Google VP talks cybersecurity at Tsai CITY event
At an event Thursday, Google vice president of privacy, safety and security engineering Royal Hansen ’97 spoke about artificial intelligence and cybersecurity.
Zoe Berg, Senior Photographer
Royal Hansen ’97, Google’s vice president of privacy, safety and security engineering, visited Tsai Center for Innovative Thinking at Yale on Thursday to speak about cybersecurity and artificial intelligence.
As part of the Dean’s Invited Speaker Series through the Yale School of Engineering and Applied Sciences, the event featured a talk by Hansen on safety for artificial intelligence, followed by a discussion facilitated by Dean Jeffrey Brock ’92. During his talk, Hansen described how artificial intelligence and machine learning have evolved since his time as a Yale undergraduate in the 1990s. Now, he said, the technology is used widely, from automating app safety to filtering out spam emails and screening for breast cancer.
But the development of AI can also have far-reaching implications, Hansen added.
“We in technology will be coding the laws of today and tomorrow,” he said. “Will the spirit of the law actually meet the spirit of the regulation?”
Hansen highlighted the role of machine learning in Google products like the Google Play Store — where the company scans 28 billion app-to-device pairs to make sure apps meet safety standards — and Gmail, which uses machine learning to efficiently sort large quantities of data and block spam. He described how Google’s Chrome web browser uses machine learning to prevent cybersecurity threats, a feature that is now featured on Safari and Firefox.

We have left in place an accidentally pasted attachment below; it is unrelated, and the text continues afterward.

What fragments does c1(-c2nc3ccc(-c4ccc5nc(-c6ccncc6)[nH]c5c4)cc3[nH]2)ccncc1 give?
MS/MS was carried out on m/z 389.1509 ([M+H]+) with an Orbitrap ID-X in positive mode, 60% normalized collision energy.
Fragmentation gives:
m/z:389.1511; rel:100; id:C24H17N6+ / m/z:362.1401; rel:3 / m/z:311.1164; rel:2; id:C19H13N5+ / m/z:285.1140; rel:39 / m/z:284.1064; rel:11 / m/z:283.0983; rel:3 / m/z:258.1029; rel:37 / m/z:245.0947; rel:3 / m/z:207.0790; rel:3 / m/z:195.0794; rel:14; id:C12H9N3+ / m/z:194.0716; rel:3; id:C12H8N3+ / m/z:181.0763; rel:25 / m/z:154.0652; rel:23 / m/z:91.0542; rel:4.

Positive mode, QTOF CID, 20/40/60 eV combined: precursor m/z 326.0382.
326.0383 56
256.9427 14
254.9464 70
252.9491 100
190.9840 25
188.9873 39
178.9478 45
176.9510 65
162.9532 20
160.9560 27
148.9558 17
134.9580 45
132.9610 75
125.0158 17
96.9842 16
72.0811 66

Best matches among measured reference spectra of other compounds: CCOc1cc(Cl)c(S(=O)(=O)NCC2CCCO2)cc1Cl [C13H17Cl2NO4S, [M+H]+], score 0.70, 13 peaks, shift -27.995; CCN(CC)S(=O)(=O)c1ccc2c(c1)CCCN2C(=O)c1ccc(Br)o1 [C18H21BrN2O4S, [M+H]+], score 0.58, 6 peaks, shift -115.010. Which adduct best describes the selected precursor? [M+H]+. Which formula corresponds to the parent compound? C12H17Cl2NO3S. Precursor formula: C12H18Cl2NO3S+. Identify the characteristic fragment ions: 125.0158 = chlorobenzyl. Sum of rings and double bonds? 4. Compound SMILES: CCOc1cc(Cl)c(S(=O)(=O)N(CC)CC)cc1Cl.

Beyond Google, Hansen also spoke about how artificial intelligence could play a role in secure technology and digital infrastructure.
“We’re headed to a world where the structures of life and society are digitized, and the whole supply chain needs to be safe,” said Hansen. “The mistakes here are very different from when I miss a spam message.”
Those risks, Hansen said, can impact governments and economies across the world.
Hansen said that after visiting Poland and working with Eastern European cybersecurity experts over the past 18 months, he learned how cyber attacks have disrupted digital supply chains in Ukraine for years, even predating Russia’s invasion of Ukraine in 2022.
“I think we’re in a unique moment where the infrastructure for the 21st century is being laid down,” Hansen said.
Hansen stressed the importance of continued cybersecurity research and cautioned against hasty development of artificial intelligence technologies.
At Google, he said, they use a set of principles known as the Secure AI Framework to help mitigate those risks by establishing guidelines for secure AI systems.
Brock said that artificial intelligence creates a new medium for individuals to engage with technology.
“This changes the way anyone can interact with a computer, whether it’s someone who wants to write a technical piece of code, or somebody who just kind of wants to take an idea and turn it into something,” Brock said. “The fact that we’re able to have a conversation as bizarre as this one represents a turning point in the evolution of the history of these technologies.”
Students also expressed that they thought Hansen’s talk was informative.
Braden Wong ’25, who attended the talk, also said the event served as a social gathering place for peers interested in computer science.
“The work in privacy and cybersecurity is an interesting topic,” said Wong. “It’s good to see friends, so there’s always people you run into that you know.”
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